The Third and Last Part of Conny-Catching. (1592) eBook

This eBook from the Gutenberg Project consists of approximately 43 pages of information about The Third and Last Part of Conny-Catching. (1592).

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Third and last part of Conny-catching.

With the new deuised knauish arte of

The like coosnages and villanies never before discouered.

By R.G.


Printed by T.Scarlet for C.Burby, and are to be solde at his shop vnder S.Mildreds Church in the Poultrie. 1592.

To all SVCH as have receiued either pleasure or profite by the two former published bookes of this Argument:  And to all beside, that desire to know the wonderfull slie deuises of this hellish crew of Conny-catchers.

[Illustration:  I]

In the time of king Henrie the fourth, as our English Chronicles haue kept in remembrance, liued diuerse sturdie and loose companions in sundrie places about the Citie of London, who gaue themselues to no good course of life, but because the time was somewhat troublesome, watched diligently, when by the least occasion of mutinie offered, they might praie vppon the goods of honest Citizens, and so by their spoyle inrich themselues.  At that time liued likewise a worthie Gentleman, whose many verie famius deeds (wherof I am sorie I may here make no rehearsal, because neither time nor occasion will permitte me) renowne his name to all ensuing posterities:  he, being called sir Richard Whittington, the founder of Whittington Colledge in London, and one that bare the office of Lord Maior of this Citie three seuerall times.  This worthie man wel noting the dangerous disposition of that idle kinde of people, tooke such good and discreete order (after hee had sent diuers of them to serue in the kings warres, and they loath to doe so well returned to their former vomite) that in no place of or about London they might haue lodging, or entertainment, except they applied themselues to such honest trades and exercises, as might witnesse their maintaining was by true and honest meanes.  If any to the contrarie were founde, they were in iustice so sharply proceeded against, as the most hurtfull and dangerous enemies to the commonwealth.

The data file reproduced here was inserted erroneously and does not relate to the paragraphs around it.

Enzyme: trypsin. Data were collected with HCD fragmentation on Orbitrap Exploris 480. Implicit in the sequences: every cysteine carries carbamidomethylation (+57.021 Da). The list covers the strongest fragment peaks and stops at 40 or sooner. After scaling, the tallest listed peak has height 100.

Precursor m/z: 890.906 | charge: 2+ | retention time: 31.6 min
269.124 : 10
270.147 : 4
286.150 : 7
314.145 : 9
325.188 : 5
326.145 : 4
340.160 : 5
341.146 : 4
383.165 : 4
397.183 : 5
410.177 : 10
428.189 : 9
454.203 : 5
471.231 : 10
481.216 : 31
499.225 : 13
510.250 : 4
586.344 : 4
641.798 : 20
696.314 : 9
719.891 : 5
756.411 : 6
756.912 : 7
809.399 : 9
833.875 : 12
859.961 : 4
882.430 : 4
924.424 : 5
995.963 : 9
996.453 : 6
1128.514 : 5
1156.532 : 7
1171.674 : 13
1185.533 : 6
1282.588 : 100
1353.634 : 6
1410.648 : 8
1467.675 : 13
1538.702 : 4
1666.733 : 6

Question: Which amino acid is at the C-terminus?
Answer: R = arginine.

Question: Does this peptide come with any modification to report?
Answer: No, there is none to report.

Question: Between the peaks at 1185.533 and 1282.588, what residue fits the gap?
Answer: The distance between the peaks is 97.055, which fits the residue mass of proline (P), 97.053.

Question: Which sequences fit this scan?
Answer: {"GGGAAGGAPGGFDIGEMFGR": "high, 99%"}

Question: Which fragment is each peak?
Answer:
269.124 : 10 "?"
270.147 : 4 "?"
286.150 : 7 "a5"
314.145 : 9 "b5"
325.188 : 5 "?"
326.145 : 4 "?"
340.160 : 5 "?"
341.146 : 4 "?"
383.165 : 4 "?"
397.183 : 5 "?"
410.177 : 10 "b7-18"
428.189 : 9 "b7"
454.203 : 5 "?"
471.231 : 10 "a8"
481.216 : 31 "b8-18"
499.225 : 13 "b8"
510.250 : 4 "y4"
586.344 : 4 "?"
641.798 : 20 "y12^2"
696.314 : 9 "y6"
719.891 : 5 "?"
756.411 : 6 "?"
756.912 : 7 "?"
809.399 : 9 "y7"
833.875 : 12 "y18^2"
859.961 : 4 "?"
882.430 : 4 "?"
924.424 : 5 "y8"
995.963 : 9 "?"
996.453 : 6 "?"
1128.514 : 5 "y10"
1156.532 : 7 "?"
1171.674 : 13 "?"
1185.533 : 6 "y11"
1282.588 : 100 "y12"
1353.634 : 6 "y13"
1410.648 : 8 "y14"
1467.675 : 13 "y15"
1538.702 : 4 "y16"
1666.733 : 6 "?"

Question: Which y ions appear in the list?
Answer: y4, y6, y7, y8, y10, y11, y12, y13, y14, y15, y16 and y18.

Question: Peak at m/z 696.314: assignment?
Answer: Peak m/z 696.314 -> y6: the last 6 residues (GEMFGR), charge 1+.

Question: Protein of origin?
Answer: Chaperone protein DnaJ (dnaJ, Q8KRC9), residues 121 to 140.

In this quiet and most blissefull time of peace, when all men (in course of life) should shew themselves most thankfull for so great a benefit, this famous citie is pestered with the like, or rather worse kinde of people, that beare outward shew of ciuill, honest, and gentlemanlike disposition, but in very deed their behauiour is most infamous to be spoken of.  And as now by their close villanies they cheate, cosen, prig, lift, nippe, and such like tricks now vsed in their Conie-catching Trade, to the hurt and vndoing of many an honest Citizen, and other:  So if God should in iustice be angrie with vs, as our wickednesse hath well deserued, and (as the Lorde forsend) our peace should be molested as in former time, euen as they did, so will these be the first in seeking domesticall spoile and ruine:  yea so they may haue it, it skilles not how they come by it.  God raise such another as was worthie Whittington, that in time may bridle the headstrong course of this hellish crew, and force them liue as becommeth honest subiects, or els to abide the rewarde of their loosenesse.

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The Third and Last Part of Conny-Catching. (1592) from Project Gutenberg. Public domain.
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